On-demand car service Uber is encouraging its drivers to sign up for subprime loans, according to a story by Valleywag’s Nitasha Tiku, published Tuesday.
When people sign up to drive for Uber, they sometimes don’t have their own car or a car nice enough to drive by Uber’s standards. Some of these drivers don’t have good credit, either.
Uber needs drivers, so in order to ensure everyone who wants to drive for the company is able to do so, Uber has a vehicle financing program that connects subprime borrowers — borrowers with poorer credit — with auto dealers, allowing drivers to buy a car using subprime loans, which aren’t necessarily bad in and of themselves, but often have very high interest rates.
The drivers Valleywag spoke with say Uber is “bombarding” drivers with marketing material to push its vehicle financing program. There’s no mention of subprime lending, so Uber drivers have to do their own homework to figure out the intricacies of the financing program. The emails Uber sends, Tiku reports, say that it’s “easy to qualify, even with poor credit or no credit history at all.”
Uber tells drivers payments get “automatically deducted” from their earnings, which sounds fine, until you consider that many of the Uber drivers Business Insider has spoken with aren’t bringing home close to the $US90,000 Uber has said its drivers can make.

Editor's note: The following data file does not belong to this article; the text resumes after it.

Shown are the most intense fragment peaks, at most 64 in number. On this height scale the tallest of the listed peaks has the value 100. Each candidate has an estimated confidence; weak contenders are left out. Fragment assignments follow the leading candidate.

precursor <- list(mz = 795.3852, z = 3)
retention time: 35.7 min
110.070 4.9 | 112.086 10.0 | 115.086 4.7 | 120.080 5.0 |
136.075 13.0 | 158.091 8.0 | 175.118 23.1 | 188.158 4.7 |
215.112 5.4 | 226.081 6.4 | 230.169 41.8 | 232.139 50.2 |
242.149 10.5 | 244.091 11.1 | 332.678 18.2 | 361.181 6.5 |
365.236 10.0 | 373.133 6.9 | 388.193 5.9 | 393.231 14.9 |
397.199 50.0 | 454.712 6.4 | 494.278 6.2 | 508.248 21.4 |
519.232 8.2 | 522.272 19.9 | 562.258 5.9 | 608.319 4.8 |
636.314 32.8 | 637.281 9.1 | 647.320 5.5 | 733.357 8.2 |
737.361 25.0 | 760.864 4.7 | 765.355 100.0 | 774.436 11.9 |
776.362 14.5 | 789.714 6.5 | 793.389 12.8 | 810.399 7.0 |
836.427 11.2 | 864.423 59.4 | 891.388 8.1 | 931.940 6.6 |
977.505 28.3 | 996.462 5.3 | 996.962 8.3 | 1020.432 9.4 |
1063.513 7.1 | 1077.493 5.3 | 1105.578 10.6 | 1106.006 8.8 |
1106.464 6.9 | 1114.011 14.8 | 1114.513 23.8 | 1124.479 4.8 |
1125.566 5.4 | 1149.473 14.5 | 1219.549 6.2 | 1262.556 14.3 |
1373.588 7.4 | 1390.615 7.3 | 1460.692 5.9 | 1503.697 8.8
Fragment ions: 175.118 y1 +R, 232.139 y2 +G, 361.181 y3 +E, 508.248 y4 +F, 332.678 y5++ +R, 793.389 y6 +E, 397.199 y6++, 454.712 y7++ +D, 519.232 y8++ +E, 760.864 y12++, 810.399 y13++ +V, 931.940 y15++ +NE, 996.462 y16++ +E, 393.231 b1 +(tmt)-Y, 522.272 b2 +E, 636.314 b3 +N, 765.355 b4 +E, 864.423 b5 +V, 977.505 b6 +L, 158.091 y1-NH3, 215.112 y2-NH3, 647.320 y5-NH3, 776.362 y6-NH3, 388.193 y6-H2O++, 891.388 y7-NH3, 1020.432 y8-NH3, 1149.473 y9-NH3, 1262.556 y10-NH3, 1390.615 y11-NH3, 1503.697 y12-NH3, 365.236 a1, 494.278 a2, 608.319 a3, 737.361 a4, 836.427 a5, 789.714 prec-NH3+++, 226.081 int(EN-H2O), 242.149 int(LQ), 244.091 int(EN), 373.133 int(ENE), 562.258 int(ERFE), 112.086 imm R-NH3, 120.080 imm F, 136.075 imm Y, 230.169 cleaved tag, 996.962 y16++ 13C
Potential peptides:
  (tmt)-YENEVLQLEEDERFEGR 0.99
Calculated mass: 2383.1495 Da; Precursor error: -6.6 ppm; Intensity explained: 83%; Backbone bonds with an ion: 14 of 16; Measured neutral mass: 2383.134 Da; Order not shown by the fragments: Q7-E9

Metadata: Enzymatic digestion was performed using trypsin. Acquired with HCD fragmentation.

The drivers Tiku spoke with say the vehicle financing program isn’t helpful for drivers, and traps them in a cycle, working for Uber to pay for the car they signed up for under the guise of steady, gainful employment from Uber.
I spoke with an Uber driver named Jose from the Miami region. He told Valleywag some of the “original finance programs” from Santander are “just laughably bad, and left for the desperate and/or uneducated.” The program, he added, just creates “an indentured servant” for Uber.
As Tiku reports, two partners in Uber’s vehicle financing program — GM Financial and Santander Consumer — are currently being investigated. The companies have also faced scrutiny from state attorneys general and investors, upset with Santander with its misleading “auto lending business and underwriting practices.” Both GM and Santander were subpoenaed in August by the Department of Justice because they’re the top issuers of these loans, and not for anything to do with Uber’s vehicle financing program (Uber’s program started last November).
It’s worth noting that these subprime loans, which often carry higher interest rates than prime loans, are the same kind that Uber encourages its drivers to sign up for. Uber itself is not involved with financing the loans, so drivers take on complete financial risk.
We have reached out to Uber for comment — Tiku wasn’t able to get in touch with the company — and we will update this post if and when we hear back.
Read through the entire Valleywag story here. It’s fascinating.